Coupling is the degree to which a unit of code (module, function, class, etc…) depends upon other units of code. Tight coupling, or a high degree of coupling, refers to how likely a unit is to break when changes are made to its dependencies. In other words, the tighter the coupling, the harder it is to maintain or extend the application. Loose coupling reduces the complexity of fixing bugs and adapting the application to new use-cases.

Coupling takes different forms:

  • Subclass coupling: Subclasses are dependent on the implementation and entire hierarchy of the parent class: the tightest form of coupling available in OO design.
  • Control dependencies: Code that controls its dependencies by telling them what to do, e.g., passing method names, etc… If the control API of the dependency changes, the dependent code will break.
  • Mutable state dependencies: Code that shares mutable state with other code, e.g., can change properties on a shared object. If relative timing of mutations change, it could break dependent code. If timing is nondeterministic, it may be impossible to achieve program correctness without a complete overhaul of all dependent units: e.g., there may be an irreparable tangle of race conditions. Fixing one bug could cause others to appear in other dependent units.
  • State shape dependencies: Code that shares data structures with other code, and only uses a subset of the structure. If the shape of the shared structure changes, it could break the dependent code.
  • Event/message coupling: Code that communicates with other units via message passing, events, etc…

What causes tight coupling?

Tight coupling has many causes:

  • Mutation vs immutability
  • Side-Effects vs purity/isolated side-effects
  • Responsibility overload vs Do One Thing (DOT)
  • Procedural instructions vs describing structure
  • Imperative composition vs declarative composition

Imperative and object-oriented code is more susceptible to tight coupling than functional code. That doesn’t mean that programming in a functional style makes your code immune to tight coupling, but functional code uses pure functions as the elemental unit of composition, and pure functions are less vulnerable to tight coupling by nature.

Pure functions:

  • Given the same input, always return the same output, and
  • Produce no side-effects

How do pure functions reduce coupling?

  • Immutability: Pure functions don’t mutate existing values. They return new ones, instead.
  • No side effects: The only observable effect of a pure function is its return value, so there’s no chance for it to interfere with the operation of other functions that may be observing external state such as the screen, the DOM, the console, standard out, the network, or the disk.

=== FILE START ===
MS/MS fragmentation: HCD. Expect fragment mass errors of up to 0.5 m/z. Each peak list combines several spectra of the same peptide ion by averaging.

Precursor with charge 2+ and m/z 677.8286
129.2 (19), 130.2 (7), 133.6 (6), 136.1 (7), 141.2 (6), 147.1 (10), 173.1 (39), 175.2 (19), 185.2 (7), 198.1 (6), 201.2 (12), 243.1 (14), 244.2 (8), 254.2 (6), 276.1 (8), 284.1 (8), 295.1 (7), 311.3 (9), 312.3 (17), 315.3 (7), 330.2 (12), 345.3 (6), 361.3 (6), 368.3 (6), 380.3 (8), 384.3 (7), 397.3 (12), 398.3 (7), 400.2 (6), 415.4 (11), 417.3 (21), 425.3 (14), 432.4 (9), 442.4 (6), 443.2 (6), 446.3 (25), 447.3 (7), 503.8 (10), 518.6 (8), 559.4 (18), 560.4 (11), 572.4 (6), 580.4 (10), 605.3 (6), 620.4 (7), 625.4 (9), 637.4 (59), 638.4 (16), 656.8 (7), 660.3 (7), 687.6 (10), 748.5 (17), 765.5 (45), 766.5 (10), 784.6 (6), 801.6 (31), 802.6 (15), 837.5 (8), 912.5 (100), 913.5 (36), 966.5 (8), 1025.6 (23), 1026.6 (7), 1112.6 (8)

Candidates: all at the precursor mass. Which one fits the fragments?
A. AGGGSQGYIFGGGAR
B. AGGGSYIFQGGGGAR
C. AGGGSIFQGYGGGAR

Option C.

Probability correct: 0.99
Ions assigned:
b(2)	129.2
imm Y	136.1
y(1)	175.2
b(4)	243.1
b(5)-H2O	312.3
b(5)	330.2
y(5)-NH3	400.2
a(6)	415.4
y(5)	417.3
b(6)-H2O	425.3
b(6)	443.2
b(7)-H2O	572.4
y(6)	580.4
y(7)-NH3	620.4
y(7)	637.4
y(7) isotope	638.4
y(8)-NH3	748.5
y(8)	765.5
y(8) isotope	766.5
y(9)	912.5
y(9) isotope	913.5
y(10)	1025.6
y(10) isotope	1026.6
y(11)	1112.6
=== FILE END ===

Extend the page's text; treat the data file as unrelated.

• Do one thing: Pure functions do one thing: Map some input to some corresponding output, avoiding the responsibility overload that tends to plague object and class-based code.
  • Structure, not instructions: Pure functions can be safely memoized, meaning that, if the system had infinite memory, any pure function could be replaced with a lookup table that uses the function’s input as an index to retrieve a corresponding value from the table. In other words, pure functions describe structural relationships between data, not instructions for the computer to follow, so two different sets of conflicting instructions running at the same time can’t step on each other’s toes and cause problems.

What does composition have to do with mocking?

Everything. The essence of all software development is the process of breaking a large problem down into smaller, independent pieces (decomposition) and composing the solutions together to form an application that solves the large problem (composition).

Mocking is required when our decomposition strategy has failed.

Mocking is required when the units used to break the large problem down into smaller parts depend on each other. Put another way, mocking is required when our supposed atomic units of composition are not really atomic, and our decomposition strategy has failed to decompose the larger problem into smaller, independent problems.

When decomposition succeeds, it’s possible to use a generic composition utility to compose the pieces back together. Examples:

  • Function composition e.g., lodash/fp/compose
  • Component composition e.g., composing higher-order components with function composition
  • State store/model composition e.g., Redux combineReducers
  • Object or factory composition e.g., mixins or functional mixins